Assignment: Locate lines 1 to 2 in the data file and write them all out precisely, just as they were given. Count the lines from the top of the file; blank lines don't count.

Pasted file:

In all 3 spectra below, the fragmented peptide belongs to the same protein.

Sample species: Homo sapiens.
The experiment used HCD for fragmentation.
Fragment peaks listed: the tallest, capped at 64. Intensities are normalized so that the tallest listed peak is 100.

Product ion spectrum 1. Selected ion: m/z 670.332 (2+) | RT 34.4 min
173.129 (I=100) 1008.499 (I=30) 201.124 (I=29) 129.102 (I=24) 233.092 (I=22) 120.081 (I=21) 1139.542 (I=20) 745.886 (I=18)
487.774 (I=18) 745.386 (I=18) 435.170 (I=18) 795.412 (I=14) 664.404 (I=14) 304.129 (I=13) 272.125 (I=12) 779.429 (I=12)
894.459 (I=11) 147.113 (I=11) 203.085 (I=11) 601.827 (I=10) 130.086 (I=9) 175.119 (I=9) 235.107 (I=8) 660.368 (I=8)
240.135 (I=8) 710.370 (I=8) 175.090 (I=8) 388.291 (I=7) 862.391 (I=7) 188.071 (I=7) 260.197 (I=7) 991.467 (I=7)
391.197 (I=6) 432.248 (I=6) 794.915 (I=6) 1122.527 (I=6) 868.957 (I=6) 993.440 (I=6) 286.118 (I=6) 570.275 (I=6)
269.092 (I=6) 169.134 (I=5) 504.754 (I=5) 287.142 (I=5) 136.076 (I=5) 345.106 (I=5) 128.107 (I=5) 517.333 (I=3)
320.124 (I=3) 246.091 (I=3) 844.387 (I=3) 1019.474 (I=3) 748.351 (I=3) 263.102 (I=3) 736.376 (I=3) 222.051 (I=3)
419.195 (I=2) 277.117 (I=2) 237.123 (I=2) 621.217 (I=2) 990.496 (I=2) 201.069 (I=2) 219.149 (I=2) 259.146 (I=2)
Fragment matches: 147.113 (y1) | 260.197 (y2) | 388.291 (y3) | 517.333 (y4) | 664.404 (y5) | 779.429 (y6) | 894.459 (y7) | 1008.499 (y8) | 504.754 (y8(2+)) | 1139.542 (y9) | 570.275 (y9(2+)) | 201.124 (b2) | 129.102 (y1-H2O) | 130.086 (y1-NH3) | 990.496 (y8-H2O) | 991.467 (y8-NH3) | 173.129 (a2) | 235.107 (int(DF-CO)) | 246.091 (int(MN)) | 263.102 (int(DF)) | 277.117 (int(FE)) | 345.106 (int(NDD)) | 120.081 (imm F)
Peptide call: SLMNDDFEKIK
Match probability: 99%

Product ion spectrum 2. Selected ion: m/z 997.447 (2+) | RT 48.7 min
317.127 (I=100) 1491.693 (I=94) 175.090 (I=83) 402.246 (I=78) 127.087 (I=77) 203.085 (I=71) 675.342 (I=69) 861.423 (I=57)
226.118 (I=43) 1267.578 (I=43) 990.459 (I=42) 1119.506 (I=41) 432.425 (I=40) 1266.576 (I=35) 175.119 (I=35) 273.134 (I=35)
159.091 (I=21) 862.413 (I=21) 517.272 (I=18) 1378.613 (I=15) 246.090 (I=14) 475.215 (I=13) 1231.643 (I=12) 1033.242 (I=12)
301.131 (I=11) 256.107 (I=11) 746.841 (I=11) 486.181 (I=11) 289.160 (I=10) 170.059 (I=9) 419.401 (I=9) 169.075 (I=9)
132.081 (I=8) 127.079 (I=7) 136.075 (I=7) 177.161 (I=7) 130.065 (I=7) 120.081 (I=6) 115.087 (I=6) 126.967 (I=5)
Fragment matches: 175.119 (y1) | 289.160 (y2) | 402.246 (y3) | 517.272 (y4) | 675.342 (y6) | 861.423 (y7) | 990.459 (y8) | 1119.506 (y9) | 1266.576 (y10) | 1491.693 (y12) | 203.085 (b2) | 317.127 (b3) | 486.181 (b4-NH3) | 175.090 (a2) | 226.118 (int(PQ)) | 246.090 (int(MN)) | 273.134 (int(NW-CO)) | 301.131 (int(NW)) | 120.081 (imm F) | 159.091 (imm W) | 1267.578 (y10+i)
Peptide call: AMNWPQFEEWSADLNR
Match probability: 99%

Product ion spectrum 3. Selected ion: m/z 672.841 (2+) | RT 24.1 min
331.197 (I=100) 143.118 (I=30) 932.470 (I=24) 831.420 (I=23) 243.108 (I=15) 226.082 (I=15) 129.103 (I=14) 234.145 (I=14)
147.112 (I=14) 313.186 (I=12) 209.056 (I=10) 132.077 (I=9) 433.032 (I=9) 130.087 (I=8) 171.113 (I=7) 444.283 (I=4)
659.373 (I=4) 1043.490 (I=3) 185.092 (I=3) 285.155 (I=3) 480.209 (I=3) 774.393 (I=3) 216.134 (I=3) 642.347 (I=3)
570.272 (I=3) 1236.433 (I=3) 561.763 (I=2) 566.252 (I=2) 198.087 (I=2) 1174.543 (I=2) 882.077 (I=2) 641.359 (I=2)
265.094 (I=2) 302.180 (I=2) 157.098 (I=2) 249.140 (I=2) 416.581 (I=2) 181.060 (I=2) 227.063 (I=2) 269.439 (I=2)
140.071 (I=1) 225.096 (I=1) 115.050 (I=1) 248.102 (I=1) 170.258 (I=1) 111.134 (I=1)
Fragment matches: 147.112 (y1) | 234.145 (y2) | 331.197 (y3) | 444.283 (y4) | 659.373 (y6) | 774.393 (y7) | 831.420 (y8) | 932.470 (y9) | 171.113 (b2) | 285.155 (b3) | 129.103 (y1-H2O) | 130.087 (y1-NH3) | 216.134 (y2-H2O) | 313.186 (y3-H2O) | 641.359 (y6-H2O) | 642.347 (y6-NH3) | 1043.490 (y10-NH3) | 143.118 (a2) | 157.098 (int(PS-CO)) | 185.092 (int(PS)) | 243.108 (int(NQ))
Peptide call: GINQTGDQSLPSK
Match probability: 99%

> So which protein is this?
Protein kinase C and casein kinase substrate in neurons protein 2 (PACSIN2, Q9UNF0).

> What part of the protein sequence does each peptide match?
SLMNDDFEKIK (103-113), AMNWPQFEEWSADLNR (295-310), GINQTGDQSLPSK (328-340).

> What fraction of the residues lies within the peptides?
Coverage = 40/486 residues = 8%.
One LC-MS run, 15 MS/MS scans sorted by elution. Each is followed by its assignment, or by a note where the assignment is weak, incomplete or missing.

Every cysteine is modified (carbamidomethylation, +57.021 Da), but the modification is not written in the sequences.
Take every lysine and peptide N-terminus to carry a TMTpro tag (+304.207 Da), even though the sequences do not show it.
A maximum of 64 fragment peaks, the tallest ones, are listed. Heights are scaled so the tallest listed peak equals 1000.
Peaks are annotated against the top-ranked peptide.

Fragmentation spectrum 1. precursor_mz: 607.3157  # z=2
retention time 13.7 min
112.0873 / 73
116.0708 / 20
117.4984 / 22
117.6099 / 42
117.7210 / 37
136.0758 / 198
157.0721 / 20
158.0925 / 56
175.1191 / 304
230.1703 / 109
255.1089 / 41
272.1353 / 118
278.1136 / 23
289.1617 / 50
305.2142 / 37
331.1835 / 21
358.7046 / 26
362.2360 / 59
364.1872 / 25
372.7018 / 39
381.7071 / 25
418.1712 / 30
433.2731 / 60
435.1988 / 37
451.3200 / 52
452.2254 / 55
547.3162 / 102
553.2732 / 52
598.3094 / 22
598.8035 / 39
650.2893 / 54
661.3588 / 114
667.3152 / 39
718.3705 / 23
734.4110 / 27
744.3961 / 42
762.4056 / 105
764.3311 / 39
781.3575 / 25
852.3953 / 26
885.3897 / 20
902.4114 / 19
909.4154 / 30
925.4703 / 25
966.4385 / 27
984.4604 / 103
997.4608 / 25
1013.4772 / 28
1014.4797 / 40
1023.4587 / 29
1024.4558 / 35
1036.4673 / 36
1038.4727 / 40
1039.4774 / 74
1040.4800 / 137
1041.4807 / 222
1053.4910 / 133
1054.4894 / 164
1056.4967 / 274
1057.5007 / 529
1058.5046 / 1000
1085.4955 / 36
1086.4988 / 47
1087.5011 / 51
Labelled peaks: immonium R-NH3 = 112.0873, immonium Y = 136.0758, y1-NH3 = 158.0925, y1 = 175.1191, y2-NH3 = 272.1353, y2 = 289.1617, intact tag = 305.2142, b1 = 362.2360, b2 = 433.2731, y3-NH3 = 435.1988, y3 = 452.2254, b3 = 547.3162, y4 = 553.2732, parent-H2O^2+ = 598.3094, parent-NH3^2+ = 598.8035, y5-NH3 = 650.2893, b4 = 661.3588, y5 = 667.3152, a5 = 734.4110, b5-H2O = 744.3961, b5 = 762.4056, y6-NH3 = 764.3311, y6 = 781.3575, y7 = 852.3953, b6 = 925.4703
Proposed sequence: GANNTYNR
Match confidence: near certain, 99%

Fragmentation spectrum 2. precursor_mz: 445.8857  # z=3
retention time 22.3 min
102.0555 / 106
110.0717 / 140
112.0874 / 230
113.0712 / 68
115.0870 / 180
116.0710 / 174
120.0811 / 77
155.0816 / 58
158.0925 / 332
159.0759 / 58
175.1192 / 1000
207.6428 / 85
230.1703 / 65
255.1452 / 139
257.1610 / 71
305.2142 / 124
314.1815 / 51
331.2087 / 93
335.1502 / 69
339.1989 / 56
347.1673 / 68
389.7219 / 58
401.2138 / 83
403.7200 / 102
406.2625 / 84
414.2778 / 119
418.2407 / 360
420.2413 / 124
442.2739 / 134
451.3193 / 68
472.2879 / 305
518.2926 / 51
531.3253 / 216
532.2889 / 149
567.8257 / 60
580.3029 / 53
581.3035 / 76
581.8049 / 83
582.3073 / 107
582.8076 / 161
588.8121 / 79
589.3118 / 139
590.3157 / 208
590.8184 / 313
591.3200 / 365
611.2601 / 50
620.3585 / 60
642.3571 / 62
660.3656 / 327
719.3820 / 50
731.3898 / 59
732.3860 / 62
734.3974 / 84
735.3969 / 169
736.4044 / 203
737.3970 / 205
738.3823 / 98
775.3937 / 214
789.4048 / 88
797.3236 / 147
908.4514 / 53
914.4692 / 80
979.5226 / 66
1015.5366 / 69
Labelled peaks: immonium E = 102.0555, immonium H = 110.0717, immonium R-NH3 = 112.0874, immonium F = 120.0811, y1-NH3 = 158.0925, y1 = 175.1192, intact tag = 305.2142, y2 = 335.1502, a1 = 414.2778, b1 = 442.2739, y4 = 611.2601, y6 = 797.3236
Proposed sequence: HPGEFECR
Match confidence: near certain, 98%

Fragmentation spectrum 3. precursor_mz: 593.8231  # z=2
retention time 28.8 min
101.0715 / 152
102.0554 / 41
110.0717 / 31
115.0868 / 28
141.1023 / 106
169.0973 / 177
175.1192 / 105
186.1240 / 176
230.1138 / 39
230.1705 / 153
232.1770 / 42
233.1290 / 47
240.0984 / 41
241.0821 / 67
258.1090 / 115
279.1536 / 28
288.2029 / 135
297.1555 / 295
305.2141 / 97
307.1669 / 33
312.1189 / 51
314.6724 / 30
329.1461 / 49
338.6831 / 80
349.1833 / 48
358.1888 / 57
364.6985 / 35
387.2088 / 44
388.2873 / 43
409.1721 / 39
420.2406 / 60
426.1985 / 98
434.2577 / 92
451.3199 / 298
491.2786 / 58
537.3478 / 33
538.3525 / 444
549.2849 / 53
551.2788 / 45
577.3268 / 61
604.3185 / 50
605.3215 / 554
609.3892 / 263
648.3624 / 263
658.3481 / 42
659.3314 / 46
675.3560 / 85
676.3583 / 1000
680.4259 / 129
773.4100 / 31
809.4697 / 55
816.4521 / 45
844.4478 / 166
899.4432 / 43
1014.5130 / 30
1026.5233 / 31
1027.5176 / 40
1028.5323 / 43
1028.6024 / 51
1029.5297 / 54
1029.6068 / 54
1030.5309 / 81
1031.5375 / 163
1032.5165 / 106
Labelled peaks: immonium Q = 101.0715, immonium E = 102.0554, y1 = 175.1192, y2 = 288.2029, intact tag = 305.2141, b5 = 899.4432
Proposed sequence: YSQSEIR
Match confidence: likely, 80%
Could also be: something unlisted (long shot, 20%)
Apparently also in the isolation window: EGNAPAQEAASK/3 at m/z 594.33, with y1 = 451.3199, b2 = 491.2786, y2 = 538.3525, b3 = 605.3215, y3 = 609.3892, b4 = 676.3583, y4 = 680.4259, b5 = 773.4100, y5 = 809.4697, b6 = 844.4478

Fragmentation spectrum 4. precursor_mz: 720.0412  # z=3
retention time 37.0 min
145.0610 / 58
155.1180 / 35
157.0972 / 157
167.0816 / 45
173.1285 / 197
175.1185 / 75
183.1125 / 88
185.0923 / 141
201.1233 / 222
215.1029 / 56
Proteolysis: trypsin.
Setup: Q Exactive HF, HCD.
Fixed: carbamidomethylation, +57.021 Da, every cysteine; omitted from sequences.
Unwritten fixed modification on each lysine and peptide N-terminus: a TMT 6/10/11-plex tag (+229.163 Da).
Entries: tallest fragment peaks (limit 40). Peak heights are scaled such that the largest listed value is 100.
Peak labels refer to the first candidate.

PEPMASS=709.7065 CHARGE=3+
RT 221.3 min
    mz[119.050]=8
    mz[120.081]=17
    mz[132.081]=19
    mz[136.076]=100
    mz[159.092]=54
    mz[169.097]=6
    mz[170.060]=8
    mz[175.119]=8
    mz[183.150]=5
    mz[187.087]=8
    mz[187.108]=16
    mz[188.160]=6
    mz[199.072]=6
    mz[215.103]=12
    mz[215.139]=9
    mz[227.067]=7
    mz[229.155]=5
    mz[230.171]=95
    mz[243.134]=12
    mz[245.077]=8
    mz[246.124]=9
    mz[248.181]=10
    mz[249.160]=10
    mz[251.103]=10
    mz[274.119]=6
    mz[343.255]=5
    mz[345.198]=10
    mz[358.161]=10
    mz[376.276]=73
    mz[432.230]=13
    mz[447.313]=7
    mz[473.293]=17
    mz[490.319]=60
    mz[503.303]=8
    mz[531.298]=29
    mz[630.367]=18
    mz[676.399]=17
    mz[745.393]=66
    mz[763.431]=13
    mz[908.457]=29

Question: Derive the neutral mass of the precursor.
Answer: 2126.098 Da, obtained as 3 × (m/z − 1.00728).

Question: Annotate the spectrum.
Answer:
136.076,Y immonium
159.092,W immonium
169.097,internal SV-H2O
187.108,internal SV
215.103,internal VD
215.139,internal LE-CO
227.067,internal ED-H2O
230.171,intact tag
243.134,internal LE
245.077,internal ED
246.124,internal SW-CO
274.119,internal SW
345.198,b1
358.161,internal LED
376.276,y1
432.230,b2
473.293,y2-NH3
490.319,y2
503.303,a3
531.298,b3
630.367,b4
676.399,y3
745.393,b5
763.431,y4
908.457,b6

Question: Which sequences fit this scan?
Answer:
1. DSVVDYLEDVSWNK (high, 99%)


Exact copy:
In all 3 spectra below, the fragmented peptide belongs to the same protein.

Sample species: Homo sapiens.